It's funny to me to hear Michael Bay talk about this movie, because he says things like "all my friends want to know why I'd do a silly movie like this, and I don't know what to tell them," and "this is just the most ridiculous thing I've been involved in," etc., etc.

Let me refresh your memory, Mr. Bay. You are Michael Bay. You made Armageddon, you made Pearl Harbor, you made a second Bad Boys movie eleven years after you made the first one. Frankly, it could be argued this is the most serious thing you've ever done, that's how ridiculous your career is. Do not, for a moment, try to give us your "auteur director" b.s. We see through your web of lies.

On the complete flip side, I watched Schindler's List for the first time last night. A lot of the shock was gone for me since the film has become so entrenched in our film conscious that most of the stunning, blood-run-cold bits were a bit dulled, in the same way it would be if I'd watched Empire Strikes Back for the first time tonight while still having lived in pop culture for the past 23 years ("oh, look, Darth Vader is Luke's father. Shocker.").

Still, that's a film of some real raw power, isn't it? The best parts were whenever I got to a bit that I didn't know anything about - that Auschwitz shower scene, for example, I knew nothing about - and all of a sudden my stomach clenched with a "what's going to happen? How terrible is this going to end? I can't take it!" type of suspense, which I imagine is what it would've been like for people who saw the film when it came out. I wish I'd seen it then.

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Monday, July 09, 2007

A Bit of Fry & Laurie

I was surfing through TV Links - the greatest site in the world, if you haven't seen it yet - and I stumbled across a show called "A Bit of Fry & Laurie." I said to myself, "Geez, that sounds to me like a show where famed British character actors Hugh Laurie and Stephen Fry clown around and make understated British jokes and do random sketches. Wouldn't that be funny if that's what it was? I bet it's just some random cartoon, though." I clicked on it.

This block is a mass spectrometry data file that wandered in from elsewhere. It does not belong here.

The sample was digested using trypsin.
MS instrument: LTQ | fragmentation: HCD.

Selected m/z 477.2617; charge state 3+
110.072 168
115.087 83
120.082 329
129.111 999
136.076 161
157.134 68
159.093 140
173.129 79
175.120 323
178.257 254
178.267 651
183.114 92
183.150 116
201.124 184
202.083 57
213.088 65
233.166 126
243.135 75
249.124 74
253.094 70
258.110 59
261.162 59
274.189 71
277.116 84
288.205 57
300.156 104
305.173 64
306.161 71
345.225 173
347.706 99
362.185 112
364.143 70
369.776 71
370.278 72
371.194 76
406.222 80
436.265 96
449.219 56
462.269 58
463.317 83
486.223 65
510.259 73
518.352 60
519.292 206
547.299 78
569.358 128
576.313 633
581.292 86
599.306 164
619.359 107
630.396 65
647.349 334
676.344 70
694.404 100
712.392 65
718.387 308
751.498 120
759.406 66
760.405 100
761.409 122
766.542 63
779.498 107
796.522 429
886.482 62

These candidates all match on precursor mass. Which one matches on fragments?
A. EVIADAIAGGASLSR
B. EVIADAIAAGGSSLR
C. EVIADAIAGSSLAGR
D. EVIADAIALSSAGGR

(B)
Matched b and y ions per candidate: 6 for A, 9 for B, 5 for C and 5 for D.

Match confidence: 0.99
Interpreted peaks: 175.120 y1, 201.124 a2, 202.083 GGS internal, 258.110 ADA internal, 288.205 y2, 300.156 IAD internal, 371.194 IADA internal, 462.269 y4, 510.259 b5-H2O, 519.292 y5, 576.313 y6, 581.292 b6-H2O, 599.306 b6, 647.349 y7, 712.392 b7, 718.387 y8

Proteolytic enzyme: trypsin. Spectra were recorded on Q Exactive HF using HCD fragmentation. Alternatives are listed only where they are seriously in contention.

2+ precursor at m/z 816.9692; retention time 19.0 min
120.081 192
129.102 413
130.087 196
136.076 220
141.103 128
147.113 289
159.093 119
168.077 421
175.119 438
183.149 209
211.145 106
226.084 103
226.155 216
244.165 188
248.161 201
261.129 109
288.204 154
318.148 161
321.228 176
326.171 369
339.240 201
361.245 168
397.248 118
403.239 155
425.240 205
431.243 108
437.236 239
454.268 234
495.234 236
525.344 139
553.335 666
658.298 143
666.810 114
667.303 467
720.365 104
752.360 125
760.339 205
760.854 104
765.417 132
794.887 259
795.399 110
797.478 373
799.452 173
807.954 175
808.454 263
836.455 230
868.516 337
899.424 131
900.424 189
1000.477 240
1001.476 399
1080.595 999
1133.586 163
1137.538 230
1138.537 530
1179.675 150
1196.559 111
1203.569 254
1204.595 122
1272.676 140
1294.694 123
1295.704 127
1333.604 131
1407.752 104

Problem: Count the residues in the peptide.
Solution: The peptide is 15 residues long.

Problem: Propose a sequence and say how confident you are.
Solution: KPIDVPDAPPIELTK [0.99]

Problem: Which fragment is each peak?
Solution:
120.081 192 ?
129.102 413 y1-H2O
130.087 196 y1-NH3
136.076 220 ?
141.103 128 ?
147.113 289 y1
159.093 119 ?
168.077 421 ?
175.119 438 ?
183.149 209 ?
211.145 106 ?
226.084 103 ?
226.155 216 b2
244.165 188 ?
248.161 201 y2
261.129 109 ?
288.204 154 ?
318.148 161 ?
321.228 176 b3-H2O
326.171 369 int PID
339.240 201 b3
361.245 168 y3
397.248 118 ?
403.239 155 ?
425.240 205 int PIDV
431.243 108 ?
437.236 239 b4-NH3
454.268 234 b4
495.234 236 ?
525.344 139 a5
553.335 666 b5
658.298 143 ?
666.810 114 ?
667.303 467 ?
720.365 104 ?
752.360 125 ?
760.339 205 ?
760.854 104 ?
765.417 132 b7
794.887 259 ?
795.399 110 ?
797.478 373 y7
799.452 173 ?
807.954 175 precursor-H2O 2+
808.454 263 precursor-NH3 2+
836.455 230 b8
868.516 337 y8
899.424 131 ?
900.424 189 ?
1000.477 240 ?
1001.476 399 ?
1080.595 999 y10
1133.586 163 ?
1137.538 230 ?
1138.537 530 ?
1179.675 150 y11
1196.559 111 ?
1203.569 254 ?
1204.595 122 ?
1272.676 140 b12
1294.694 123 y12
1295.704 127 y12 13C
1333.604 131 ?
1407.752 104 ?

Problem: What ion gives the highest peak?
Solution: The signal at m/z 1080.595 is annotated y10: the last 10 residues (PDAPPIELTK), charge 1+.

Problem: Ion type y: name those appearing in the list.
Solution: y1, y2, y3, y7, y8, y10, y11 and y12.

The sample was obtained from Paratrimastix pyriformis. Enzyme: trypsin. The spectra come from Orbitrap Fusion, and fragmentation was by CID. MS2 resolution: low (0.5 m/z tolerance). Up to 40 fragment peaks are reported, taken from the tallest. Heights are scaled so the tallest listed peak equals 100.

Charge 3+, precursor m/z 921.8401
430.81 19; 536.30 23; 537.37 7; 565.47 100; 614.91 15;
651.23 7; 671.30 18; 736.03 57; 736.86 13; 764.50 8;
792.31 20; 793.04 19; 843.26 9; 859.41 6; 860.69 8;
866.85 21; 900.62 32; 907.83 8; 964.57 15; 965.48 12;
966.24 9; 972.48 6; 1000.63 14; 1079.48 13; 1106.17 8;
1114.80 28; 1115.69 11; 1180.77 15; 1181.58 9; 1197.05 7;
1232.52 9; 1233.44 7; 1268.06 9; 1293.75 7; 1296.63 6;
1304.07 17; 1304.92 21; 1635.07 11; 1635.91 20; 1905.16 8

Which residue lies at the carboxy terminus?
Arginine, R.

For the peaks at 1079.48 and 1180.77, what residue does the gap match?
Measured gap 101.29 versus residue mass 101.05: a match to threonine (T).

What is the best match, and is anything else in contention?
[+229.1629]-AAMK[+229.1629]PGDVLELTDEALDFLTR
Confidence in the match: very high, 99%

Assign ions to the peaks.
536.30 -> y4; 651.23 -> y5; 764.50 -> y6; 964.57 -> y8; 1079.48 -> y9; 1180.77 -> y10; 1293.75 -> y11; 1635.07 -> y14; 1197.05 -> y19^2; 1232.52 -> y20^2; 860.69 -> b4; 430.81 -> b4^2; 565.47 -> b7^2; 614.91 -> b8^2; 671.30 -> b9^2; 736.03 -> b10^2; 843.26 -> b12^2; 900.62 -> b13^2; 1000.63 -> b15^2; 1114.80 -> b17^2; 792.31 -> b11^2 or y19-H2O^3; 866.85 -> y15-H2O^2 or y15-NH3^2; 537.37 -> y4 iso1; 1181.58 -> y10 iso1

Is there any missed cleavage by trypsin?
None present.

I'll be damned, it was a 25-year old BBC show where famed British character actors Hugh Laurie and Stephen Fry clown around and make understated British jokes and do random sketches. Simply marvelous. Here's a link to the show.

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Sunday, July 08, 2007

Tristram Shandy, "Greek," and a new Arthur.

I'm here watching Tristram Shandy, a complicated Spinal Tap-meets-Shakespeare In Love mockumentary, waiting to fall in love with it. So far, more clever than funny, bewildering, and a little dull.

Oh, hell, it's over. No, I can't recommend it. Steve Coogan and Rob Brydon are doing Al Pacino impersonations over the end credits and I have no idea why. This is actually pretty similar to how I feel about the last two hours of the movie.

I watched the pilot for "Greek" today, a new "college kids getting crazy while fitting into pre-existing stereotypes" show on ABC Family. It's unremarkable, a simple knockoff on Animal House, "Undeclared," and John Hughes movies, but I got attached to the main two actors: the geek-turned-Greek main character's played by a likeable no-name, Jakob Zachar, and his social climing sister is Spencer Grammer, who is Kelsey Grammer's daughter. She's good anyway.

Here's a link to the latest Arthur The Intern. You can't read the graphics, but if you've got Facebook, trek to my page and look at it there. I just discovered it, but Facebook video is the best looking free video available on the web by a large margin. I wish everyone had Facebook.

I gotta go. This Tristram Shandy DVD menu has been looping an annoying little fife-and-accordion tune for what seems like centuries.